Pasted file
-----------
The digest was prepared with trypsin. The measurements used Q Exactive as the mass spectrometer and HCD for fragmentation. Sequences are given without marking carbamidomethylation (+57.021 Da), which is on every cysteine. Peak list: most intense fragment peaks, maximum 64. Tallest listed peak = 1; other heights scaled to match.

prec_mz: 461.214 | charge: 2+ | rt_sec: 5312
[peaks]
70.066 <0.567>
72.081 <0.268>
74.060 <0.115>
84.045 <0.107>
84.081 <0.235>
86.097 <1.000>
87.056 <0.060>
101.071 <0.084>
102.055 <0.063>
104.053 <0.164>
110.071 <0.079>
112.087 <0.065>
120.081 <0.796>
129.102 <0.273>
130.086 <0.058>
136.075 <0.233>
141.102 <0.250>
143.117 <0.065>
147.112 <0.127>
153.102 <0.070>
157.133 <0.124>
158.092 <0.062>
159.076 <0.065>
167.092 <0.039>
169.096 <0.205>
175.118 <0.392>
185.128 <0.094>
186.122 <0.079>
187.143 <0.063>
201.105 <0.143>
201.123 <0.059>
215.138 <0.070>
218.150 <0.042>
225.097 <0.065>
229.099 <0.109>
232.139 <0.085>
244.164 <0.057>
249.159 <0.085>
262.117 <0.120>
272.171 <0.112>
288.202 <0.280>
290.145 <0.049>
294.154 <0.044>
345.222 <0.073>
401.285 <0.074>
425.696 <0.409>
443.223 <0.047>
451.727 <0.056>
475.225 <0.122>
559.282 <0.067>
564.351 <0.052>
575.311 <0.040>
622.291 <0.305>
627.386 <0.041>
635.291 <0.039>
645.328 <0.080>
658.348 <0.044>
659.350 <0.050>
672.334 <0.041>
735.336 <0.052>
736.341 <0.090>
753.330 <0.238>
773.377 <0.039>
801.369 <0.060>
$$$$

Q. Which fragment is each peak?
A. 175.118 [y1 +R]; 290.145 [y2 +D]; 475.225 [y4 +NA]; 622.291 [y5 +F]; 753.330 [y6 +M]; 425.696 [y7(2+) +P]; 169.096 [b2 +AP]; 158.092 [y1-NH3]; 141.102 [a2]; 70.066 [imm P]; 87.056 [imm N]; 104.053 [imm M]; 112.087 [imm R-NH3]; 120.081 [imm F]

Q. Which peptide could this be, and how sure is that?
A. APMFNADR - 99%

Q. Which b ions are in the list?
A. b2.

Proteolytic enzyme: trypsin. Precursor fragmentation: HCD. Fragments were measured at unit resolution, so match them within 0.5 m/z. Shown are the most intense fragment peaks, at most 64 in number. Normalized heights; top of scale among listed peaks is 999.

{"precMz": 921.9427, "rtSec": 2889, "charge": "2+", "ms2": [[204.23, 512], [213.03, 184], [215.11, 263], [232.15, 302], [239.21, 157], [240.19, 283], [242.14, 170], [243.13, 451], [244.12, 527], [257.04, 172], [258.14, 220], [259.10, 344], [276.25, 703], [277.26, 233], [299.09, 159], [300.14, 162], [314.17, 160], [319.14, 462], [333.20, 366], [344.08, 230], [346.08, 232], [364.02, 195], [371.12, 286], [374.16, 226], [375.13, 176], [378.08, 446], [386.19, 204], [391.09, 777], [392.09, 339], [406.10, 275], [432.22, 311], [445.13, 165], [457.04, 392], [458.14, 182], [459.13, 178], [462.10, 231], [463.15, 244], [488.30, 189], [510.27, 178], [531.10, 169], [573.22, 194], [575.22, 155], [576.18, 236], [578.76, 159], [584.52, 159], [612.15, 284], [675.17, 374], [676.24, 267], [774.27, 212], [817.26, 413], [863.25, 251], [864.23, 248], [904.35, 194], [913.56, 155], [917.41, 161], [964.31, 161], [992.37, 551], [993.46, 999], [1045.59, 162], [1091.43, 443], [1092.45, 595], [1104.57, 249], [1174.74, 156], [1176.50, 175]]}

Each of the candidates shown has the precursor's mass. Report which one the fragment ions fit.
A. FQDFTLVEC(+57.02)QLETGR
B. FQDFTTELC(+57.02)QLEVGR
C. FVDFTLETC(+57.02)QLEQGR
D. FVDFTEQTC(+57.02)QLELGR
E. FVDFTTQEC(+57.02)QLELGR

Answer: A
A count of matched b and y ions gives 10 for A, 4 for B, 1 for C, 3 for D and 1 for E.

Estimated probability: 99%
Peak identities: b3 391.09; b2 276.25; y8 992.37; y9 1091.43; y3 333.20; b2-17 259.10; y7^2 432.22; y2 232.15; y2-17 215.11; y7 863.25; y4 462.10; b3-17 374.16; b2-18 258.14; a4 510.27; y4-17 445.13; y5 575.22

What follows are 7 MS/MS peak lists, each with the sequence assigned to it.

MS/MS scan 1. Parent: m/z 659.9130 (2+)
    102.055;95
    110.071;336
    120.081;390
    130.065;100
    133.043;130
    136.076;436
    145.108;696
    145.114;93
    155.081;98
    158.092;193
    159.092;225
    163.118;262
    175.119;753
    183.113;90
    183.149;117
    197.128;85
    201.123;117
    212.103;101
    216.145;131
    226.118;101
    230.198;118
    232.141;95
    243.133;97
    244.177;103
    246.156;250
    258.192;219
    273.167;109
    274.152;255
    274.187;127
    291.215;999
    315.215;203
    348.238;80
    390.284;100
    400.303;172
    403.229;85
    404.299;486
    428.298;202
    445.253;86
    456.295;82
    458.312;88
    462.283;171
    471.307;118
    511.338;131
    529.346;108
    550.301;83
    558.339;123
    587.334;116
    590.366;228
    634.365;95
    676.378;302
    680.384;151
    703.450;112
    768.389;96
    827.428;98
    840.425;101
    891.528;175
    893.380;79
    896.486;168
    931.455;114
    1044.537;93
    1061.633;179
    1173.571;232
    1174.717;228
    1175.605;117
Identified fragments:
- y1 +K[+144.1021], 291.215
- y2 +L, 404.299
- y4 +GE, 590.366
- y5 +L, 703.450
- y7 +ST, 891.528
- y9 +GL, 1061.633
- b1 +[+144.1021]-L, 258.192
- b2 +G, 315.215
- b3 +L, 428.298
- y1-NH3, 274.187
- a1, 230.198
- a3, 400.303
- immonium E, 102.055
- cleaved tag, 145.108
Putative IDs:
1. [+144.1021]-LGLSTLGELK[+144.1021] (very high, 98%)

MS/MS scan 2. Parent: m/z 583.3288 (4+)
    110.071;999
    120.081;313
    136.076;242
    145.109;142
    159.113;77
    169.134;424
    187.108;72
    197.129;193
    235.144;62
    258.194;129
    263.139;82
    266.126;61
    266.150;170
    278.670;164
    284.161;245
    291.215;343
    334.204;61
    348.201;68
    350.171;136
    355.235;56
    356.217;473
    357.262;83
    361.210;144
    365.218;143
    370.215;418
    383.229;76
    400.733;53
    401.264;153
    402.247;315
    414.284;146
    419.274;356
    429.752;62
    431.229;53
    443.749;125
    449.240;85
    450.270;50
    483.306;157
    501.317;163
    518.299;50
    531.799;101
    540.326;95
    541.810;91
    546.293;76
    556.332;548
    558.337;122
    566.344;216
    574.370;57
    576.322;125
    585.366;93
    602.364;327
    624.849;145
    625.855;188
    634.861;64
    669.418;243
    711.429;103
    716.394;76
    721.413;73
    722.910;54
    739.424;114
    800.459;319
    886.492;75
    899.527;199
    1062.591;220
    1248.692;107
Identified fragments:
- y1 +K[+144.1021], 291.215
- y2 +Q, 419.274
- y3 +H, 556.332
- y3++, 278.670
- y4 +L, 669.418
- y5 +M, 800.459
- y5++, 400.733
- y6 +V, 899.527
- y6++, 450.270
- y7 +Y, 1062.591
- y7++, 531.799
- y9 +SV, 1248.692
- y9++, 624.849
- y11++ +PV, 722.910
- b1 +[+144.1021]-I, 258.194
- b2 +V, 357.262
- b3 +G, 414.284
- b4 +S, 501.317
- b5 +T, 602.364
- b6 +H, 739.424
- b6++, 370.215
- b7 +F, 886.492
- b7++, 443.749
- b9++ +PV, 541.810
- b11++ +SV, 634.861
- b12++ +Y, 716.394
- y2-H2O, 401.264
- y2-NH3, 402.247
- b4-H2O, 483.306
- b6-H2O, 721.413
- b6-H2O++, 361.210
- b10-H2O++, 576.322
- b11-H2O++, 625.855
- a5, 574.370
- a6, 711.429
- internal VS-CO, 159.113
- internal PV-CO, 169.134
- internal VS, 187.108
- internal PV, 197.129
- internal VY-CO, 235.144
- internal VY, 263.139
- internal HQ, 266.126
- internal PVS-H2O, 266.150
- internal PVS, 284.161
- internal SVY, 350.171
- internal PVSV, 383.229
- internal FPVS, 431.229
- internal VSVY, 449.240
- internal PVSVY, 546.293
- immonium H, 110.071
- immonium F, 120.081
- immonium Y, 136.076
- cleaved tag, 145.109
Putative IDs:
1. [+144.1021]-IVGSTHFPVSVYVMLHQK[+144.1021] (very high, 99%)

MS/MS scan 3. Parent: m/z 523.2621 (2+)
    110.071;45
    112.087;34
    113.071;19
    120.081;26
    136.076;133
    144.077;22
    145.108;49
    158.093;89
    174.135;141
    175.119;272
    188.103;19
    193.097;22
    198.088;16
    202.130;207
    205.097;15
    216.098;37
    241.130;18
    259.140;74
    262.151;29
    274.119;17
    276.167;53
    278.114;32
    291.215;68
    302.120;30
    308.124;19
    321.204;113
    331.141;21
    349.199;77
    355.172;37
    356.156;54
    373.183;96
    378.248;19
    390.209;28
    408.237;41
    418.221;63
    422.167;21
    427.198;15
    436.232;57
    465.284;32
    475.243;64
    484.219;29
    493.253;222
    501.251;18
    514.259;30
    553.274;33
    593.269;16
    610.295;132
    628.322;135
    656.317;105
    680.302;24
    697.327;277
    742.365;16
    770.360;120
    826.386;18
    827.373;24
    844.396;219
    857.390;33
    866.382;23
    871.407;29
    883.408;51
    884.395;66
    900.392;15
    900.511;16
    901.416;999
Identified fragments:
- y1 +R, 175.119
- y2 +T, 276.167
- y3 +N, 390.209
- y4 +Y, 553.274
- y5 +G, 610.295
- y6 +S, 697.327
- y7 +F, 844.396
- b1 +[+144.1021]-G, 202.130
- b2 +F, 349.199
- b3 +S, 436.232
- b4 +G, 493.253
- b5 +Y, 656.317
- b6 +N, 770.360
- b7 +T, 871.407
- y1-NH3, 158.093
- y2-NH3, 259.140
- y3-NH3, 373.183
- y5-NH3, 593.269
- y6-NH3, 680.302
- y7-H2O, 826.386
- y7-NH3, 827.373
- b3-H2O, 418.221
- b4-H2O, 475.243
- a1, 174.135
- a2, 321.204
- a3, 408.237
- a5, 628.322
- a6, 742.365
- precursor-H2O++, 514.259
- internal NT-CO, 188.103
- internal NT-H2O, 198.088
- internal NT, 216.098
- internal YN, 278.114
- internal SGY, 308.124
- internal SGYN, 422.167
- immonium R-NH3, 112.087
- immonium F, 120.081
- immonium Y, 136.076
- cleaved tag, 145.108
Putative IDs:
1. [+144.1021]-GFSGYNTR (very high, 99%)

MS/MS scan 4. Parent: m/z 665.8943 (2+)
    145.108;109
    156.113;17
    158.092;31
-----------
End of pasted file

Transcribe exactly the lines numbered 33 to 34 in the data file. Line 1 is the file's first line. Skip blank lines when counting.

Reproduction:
201.105 <0.143>
201.123 <0.059>